One of the little gags in last night's "30 Rock" involved characters saying "twist" when the plot took a surprise (or at least sitcom-surprise) turn. But the biggest twist may have been how uneasily real it got in the confrontation between Jack and his mother Colleen. ...
One of the things that makes Alec Baldwin so good as Jack is that he declines to play a cartoon. He and Tina Fey and the other writers know what Jack is -- what makes him panic, what his standards are, what he considers excellence, who's a barbarian and what they do in the Italian parliament. But he's so real that the Jack-Colleen scene played as intensely dramatic. And while I applaud "30 Rock" for feeling free enough to do a scene like that, I don't think it worked onscreen -- that it turned the show into something other than what we expect it to be.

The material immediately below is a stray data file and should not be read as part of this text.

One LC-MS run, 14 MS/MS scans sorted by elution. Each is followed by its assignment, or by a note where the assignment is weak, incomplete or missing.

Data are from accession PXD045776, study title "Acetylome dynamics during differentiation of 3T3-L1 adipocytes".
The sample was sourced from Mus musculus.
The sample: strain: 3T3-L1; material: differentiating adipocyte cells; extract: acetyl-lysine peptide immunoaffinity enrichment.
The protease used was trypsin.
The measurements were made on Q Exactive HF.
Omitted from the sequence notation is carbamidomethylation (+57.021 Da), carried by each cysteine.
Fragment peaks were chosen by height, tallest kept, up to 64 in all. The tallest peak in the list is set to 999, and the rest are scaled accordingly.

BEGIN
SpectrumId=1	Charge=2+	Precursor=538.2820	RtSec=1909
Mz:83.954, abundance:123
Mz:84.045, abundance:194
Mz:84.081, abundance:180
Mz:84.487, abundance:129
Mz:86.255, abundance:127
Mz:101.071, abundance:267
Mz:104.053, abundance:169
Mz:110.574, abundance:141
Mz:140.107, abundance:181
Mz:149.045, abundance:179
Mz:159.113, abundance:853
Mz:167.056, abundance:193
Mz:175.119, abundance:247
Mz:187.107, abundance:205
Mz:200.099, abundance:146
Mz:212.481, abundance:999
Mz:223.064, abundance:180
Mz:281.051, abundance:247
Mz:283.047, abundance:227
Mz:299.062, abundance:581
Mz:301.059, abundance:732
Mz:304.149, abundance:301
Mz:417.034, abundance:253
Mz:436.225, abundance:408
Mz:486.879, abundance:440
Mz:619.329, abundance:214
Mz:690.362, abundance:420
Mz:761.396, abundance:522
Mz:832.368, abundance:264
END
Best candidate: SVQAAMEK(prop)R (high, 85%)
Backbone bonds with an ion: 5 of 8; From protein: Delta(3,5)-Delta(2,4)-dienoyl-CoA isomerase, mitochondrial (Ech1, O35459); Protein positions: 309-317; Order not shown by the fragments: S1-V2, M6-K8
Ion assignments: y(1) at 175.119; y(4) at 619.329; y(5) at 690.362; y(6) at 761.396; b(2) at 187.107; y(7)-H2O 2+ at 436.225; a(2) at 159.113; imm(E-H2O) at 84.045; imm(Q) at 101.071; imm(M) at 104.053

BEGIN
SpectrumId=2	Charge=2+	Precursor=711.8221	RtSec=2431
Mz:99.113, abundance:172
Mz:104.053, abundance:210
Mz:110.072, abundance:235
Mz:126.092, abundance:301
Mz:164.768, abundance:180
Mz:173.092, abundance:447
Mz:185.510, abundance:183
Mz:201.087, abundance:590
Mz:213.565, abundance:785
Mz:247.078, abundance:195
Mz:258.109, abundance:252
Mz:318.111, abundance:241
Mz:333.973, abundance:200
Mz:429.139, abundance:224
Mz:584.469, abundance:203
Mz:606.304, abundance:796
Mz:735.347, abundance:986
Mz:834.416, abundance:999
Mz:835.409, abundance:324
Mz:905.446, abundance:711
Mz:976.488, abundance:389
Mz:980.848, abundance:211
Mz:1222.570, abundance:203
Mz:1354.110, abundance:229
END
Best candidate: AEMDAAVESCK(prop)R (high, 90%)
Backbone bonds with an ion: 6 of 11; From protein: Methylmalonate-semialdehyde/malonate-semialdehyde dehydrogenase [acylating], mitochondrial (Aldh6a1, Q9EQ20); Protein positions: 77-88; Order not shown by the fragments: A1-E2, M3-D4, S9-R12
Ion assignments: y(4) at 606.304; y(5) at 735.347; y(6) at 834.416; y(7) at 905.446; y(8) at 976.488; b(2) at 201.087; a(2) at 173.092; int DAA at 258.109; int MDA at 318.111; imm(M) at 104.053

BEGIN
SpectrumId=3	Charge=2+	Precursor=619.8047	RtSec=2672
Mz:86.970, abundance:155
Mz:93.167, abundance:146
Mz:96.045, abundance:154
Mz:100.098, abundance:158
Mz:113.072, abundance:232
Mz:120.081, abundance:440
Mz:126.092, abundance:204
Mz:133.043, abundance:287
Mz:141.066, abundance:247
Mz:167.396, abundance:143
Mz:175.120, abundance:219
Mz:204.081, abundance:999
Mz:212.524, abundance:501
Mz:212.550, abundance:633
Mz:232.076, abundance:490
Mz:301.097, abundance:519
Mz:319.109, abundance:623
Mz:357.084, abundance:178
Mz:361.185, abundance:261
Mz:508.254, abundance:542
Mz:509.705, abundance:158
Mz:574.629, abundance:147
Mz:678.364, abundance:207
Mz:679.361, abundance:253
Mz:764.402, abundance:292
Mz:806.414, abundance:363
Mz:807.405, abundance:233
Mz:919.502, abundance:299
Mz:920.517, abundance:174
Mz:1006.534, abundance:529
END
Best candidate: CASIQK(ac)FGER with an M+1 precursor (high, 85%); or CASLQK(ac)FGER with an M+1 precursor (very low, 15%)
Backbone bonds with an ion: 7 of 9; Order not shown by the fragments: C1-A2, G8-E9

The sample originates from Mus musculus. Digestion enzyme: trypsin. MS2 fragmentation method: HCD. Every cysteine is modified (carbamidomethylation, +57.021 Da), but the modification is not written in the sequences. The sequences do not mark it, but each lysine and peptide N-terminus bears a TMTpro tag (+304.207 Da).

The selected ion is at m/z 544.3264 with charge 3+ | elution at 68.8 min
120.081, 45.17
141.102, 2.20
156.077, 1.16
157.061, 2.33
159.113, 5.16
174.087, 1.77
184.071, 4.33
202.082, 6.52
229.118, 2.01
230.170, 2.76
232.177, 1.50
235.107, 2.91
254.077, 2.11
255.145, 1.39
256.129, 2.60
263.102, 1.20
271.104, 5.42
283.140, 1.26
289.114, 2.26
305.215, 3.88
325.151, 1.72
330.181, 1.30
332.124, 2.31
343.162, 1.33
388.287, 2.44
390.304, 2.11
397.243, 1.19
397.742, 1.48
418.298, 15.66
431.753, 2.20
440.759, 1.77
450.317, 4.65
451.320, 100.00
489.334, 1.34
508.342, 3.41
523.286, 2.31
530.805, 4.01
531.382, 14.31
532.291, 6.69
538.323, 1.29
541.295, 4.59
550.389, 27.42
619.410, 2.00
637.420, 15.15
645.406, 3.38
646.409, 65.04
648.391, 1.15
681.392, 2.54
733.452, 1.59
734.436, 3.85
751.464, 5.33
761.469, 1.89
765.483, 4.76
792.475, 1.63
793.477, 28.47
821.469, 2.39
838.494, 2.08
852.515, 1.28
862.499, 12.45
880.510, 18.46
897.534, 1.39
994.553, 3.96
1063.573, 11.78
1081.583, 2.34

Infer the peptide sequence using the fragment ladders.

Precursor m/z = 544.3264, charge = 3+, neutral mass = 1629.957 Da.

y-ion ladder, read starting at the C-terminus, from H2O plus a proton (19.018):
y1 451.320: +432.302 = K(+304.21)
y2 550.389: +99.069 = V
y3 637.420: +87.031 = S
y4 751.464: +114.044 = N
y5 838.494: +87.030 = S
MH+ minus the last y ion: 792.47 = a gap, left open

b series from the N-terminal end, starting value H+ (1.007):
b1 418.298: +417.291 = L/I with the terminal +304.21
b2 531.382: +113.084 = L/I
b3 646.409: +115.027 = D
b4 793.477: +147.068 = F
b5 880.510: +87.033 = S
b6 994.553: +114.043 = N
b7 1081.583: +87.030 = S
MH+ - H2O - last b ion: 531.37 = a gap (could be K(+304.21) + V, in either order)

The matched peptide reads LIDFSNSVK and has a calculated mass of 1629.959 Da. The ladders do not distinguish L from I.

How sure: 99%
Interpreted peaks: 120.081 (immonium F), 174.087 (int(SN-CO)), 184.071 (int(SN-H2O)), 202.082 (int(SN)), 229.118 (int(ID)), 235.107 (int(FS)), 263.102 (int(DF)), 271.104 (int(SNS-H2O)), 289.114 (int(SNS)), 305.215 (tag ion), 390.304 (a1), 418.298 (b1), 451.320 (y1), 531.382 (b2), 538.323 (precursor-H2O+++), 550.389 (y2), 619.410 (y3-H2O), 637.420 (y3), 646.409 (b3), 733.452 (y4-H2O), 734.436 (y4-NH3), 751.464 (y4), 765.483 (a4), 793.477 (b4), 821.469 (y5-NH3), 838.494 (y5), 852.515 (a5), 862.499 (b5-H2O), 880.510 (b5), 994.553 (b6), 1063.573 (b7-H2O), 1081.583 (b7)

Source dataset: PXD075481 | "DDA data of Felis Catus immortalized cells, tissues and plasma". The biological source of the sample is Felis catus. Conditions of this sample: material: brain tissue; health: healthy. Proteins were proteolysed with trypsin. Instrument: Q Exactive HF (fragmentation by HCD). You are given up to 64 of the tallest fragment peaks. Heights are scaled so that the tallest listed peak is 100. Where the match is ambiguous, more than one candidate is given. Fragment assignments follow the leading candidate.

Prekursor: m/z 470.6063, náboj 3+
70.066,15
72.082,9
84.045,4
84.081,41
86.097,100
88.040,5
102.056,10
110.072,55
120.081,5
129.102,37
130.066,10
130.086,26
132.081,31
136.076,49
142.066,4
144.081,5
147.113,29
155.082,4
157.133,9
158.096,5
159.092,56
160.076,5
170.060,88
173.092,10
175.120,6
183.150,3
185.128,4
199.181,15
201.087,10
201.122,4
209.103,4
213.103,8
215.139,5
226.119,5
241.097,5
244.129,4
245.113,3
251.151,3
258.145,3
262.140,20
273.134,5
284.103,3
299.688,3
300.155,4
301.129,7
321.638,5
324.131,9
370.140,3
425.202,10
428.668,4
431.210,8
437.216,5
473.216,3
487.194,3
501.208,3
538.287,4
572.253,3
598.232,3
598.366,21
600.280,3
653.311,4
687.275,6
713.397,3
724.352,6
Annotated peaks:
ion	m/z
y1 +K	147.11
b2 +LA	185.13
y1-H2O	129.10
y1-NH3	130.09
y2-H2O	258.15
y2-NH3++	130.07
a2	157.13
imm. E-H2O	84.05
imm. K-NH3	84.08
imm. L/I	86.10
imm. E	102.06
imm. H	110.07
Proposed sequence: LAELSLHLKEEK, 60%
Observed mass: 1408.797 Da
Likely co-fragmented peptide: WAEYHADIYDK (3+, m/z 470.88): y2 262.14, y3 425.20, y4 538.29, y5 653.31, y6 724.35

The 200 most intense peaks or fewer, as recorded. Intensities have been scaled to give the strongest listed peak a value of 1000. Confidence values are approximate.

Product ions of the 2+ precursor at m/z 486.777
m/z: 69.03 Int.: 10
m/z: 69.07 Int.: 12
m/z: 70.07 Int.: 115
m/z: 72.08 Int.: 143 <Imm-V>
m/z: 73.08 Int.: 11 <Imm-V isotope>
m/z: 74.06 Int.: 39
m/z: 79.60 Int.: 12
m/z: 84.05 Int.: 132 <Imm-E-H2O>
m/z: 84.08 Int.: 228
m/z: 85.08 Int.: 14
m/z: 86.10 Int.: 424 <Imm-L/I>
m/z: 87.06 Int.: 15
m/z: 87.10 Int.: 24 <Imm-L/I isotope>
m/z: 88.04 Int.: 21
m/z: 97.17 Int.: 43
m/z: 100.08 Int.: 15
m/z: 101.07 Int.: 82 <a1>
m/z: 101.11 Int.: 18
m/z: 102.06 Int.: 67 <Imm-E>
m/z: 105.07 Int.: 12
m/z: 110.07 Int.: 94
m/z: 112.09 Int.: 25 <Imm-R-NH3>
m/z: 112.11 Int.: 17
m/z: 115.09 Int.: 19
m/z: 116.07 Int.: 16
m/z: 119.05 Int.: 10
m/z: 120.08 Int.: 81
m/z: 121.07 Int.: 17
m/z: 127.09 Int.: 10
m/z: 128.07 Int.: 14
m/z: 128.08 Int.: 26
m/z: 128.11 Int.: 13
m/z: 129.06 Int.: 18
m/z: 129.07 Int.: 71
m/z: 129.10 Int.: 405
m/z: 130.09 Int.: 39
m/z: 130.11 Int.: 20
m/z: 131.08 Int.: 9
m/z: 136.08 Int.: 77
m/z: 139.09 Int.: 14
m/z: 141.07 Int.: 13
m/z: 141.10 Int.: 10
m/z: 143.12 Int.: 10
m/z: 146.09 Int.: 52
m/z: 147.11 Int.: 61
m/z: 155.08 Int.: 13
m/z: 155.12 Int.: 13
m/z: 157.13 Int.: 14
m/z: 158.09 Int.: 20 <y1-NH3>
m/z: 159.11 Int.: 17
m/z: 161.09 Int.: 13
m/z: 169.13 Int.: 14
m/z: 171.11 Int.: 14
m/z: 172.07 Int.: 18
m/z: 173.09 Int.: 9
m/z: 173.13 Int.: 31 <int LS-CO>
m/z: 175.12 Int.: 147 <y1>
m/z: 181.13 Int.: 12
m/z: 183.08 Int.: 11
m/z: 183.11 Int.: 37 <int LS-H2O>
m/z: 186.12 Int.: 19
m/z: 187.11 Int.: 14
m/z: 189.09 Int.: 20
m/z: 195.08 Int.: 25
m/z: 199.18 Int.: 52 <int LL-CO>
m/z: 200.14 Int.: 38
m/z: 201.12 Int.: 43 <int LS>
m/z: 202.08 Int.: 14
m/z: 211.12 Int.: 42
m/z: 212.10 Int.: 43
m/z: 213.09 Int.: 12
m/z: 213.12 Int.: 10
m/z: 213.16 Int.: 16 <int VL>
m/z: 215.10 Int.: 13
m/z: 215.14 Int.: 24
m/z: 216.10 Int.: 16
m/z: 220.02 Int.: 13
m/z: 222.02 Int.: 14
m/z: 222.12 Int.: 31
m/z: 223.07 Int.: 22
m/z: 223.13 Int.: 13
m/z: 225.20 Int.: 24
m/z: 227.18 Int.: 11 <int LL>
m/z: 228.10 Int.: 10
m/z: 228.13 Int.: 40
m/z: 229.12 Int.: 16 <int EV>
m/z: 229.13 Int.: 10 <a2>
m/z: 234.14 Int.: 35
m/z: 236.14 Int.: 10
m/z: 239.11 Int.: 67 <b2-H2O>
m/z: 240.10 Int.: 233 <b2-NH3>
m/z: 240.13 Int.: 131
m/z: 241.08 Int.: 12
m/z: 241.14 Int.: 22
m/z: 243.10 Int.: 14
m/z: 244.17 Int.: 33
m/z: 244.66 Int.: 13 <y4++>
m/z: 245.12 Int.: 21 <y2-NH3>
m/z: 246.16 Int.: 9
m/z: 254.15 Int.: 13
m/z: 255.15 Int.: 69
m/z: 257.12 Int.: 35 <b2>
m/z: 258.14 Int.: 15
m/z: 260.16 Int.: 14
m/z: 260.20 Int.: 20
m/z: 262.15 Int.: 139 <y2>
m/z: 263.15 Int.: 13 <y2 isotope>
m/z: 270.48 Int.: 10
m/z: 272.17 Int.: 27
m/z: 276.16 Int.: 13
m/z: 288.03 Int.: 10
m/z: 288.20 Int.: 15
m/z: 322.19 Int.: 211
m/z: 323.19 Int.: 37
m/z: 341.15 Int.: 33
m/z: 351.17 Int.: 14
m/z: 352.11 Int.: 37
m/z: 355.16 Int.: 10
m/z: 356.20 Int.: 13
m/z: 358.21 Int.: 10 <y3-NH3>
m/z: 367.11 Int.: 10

That's not to say that comedies should never have a blast of drama. (Although, were that the case, we never would have had years of "very special episodes.") "The Office" certainly moves into dramatic territory, although it often gets there through a series of ever more comic and chaotic moments, where "30 Rock" kept Jack's journey much more low-key. But the "30 Rock" turn felt out of synch, as the Jack-Colleen scene was indeed another of the proclaimed "twists."
As for the rest of the episode, ho-hum. Jenna and the gibbon were dragged out too long. Tracy vs. Liz wasn't that great, either -- except maybe for Liz's expression in the strip club, and her preceding line about strippers as mothers and daughters. But the water-cooler bit was so awkwardly done that I thought it was a gag Tracy and Liz had set up so that Liz could be equally humiliated with Tracy in front of the crew. No such luck. Instead, it was just clumsy. Maybe, in fact, too real.